Although she was supposed to visit Egypt too, a tour leader cut short her trip and escorted her back to Singapore.

Her manic behaviour whenever she has a relapse leaves her mortified afterwards, but she has learnt not to beat herself up over it.

"In Islam, there's a clear state of insanity where you are excused from all your misdeeds - you are not being judged. God knows you're not in your right mind," she says.

"I'm siao lah, so I'm excused," she adds with a grin, using the Hokkien word for "mad".

After her divorce in 2002, she worked at several places including the Muslim Converts' Association of Singapore, an art gallery and a madrasah.

Laughing, she says most of her former colleagues liked her because she was jolly and would say the darndest things. But her condition made it difficult to hold down a job for long.

Ms Yohanna, who writes and blogs about her condition, describes the last 15 years as a journey of highs and lows.

Married a man she met online

Married a man she met online

In one essay, she wrote of her relapses: "The episodes have been so dramatic that I feel that my life history has been defined by them rather than the periods of wellness."

In one of her more bizarre episodes, she lived on the streets for three weeks with a less-than-stable man nearly 20 years her junior whom she met in a cafe.

They slept along the corridors of blocks of flats and public parks, and bathed in public toilets. At night, they would rummage through things people threw out to find items to sell at the Thieves' Market in Sungei Road.

Another time, a change of medication brought on particularly acute attacks. She married a Bangladeshi merchant she got to know on the Internet.

He flew in the day before their marriage was solemnised here, and flew off the day after.

"We've been married two years but in that whole time, we just spent three days together. I went to hospital many times after we got married but he never once came to see me. Now, I don't trust myself with men," she says.

She believes the man married her because he thought she could be his business partner.

She has since cut off all contact with him and has taken steps to get divorced.

Her mother, Madam Hasnah Hanipah, 73, says she and her husband were against the marriage. They gave in because their daughter was adamant that she wanted to marry.

"Because he took the trouble to fly all the way here, we thought maybe he was genuine. But the day after he got married, he just took off. Luckily, she did not go with him," says Madam Hasnah, adding that she has shed many tears over all that has happened to her once quiet and pleasant daughter.

"I don't know how many police reports we have filed because she would sometimes go missing. But I am not ashamed of her. I know she is sick, and she is not herself when she has an attack."



Quietly, Ms Yohanna says one of the regrets she has about her illness is the hurt she may have inflicted on her parents and children.

Her 19-year-old daughter who lives with her is studying at an arts college, and her 17-year-old son, who lives with his father and grandmother, will soon begin his polytechnic course.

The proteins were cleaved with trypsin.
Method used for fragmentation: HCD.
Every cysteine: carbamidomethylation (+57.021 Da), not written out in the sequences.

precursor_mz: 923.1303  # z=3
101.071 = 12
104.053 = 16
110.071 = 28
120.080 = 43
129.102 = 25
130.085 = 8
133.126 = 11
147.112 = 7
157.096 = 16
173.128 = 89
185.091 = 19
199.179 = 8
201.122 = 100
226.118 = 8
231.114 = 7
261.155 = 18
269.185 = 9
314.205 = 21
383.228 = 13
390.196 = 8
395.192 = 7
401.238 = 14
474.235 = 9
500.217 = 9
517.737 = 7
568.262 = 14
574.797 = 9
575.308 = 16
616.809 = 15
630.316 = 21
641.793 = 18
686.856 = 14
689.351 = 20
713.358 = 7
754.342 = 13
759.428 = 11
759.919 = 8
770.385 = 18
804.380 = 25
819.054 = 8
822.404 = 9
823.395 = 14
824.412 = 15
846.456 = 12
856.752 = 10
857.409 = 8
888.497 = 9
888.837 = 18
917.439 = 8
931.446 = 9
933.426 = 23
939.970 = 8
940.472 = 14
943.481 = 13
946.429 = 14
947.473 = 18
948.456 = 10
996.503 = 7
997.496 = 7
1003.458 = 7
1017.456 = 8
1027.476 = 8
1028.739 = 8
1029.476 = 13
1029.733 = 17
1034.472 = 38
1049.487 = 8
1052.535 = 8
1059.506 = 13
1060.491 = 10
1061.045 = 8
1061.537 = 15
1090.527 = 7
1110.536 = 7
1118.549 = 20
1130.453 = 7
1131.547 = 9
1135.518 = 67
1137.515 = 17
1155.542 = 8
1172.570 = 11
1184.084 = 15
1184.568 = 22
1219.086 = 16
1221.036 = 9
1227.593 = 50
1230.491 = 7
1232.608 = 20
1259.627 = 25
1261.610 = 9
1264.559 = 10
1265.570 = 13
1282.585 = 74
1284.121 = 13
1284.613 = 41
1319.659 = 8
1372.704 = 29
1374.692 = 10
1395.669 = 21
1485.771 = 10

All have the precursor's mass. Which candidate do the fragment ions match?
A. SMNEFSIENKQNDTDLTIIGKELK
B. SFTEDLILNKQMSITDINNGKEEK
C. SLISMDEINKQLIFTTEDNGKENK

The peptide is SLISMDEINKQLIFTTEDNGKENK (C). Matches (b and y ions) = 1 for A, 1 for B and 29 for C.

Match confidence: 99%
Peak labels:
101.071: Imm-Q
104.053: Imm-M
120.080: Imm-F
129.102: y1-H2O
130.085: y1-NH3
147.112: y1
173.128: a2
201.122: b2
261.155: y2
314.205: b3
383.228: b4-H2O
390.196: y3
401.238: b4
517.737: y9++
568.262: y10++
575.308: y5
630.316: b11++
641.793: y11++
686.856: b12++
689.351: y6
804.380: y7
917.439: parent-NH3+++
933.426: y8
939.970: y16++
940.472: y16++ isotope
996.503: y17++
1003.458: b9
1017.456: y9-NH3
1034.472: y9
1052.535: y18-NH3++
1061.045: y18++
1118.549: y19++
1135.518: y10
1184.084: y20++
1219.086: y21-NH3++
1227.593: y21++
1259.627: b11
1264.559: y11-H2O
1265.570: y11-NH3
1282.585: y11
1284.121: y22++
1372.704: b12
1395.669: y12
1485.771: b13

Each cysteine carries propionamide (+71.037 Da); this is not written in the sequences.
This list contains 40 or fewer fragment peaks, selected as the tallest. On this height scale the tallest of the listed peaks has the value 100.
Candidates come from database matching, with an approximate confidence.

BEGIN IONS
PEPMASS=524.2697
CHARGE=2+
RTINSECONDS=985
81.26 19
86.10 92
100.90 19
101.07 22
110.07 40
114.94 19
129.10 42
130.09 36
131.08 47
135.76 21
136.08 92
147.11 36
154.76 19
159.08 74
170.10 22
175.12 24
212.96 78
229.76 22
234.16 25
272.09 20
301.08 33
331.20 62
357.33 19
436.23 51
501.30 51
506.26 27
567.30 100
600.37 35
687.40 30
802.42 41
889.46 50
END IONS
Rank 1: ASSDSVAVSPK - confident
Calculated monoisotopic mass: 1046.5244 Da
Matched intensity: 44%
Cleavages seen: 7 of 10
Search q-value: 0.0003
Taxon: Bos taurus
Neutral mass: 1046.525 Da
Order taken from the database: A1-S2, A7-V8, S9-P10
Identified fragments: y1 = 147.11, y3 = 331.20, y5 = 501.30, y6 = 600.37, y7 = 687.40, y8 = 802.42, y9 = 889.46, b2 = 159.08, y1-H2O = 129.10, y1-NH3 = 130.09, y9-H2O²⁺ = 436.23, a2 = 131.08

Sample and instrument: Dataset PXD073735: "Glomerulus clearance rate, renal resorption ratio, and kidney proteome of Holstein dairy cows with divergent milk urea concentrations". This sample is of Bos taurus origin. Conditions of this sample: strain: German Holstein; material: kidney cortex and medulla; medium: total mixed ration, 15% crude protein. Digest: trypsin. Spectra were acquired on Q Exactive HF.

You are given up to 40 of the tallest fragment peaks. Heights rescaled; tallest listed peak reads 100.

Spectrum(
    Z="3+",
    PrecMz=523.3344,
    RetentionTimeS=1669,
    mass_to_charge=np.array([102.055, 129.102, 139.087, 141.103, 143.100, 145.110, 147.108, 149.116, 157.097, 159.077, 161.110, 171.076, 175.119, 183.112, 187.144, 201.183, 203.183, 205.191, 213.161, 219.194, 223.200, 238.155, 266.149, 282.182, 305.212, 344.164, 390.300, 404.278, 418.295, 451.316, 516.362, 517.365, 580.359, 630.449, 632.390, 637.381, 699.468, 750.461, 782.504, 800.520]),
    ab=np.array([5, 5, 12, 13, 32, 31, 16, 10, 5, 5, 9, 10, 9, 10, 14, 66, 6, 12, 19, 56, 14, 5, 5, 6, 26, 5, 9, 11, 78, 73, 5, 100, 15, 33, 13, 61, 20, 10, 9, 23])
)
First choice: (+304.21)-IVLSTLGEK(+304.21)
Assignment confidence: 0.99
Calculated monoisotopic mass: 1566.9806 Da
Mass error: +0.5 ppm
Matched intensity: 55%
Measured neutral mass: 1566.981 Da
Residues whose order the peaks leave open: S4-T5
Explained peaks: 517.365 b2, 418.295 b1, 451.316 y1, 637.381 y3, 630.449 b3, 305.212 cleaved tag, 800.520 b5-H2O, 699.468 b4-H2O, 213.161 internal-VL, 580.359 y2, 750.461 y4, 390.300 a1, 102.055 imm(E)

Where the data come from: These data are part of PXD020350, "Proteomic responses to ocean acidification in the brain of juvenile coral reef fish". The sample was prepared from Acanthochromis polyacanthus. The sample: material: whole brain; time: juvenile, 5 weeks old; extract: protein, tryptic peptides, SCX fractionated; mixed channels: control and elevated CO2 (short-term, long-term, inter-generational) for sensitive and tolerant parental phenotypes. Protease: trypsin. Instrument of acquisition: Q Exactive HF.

"My children did not grow up with an ordinary mother. Thankfully, they are so supportive of me. My daughter will be the first to warn me to be careful if she feels I'm getting high," says Ms Yohanna who has her own happiness scale to rank her mood, ranging from 0 when she is depressed to 10 when is "ecstatically mad".

Now working on the script for a 10-part documentary series on rice in Asia, she takes stabilisers daily and has a monthly injection to manage her illness.

"The injection is slowly released into my body and lasts four weeks. It's additional back-up," she says.

Joining Club Heal - formed by general practitioner Radiah Salim two years ago - was the best thing she has done for herself.

She was one of the first to sign up for its day rehabilitation centre. Today, she works as the group's publications executive and runs workshops including art therapy for other patients. She is also a regular speaker at public talks on bipolar disorder.

Coming forward to be the face of the mental illness was not a decision she agonised over.

"I learn what I can from what has happened to me and live in it. I accept everyone as they are, and the public should understand and accept those who have mental health issues too," she says.

"They go through different trials and tribulations, and they should not be judged."

A mood disorder that affects people differently

Bipolar disorder is a mood disorder. Those with the condition have extreme mood swings, from depressed ("low") to manic ("high").

According to Dr Mok Yee Ming, who heads the Mood Disorder Unit at the Institute of Mental Health, the symptoms vary with different individuals. Some may be predominatly depressed, others predominantly manic.

Depressed patients may feel hopeless, lethargic and even suicidal; manic patients can get overly elated and energetic and may even believe they have supernatural or special powers.

Studies have shown that the disease is caused by genetic, psychological and social factors.

According to the Singapore Mental Health Study conducted in 2010, 1.2 per cent of the adult population in Singapore suffers from bipolar disorder during their lifetimes.

An almost equal number of males and females get the disorder, and it occurs most commonly when patients are between 18 and 34 years old.

Dr Mok says treatment options include taking mood stabilisers, anti-depressants, anti-psychotics, sedatives and electro-convulsive therapy. Patients who are more stable can also undergo psychological therapy to help them recognise and manage symptoms.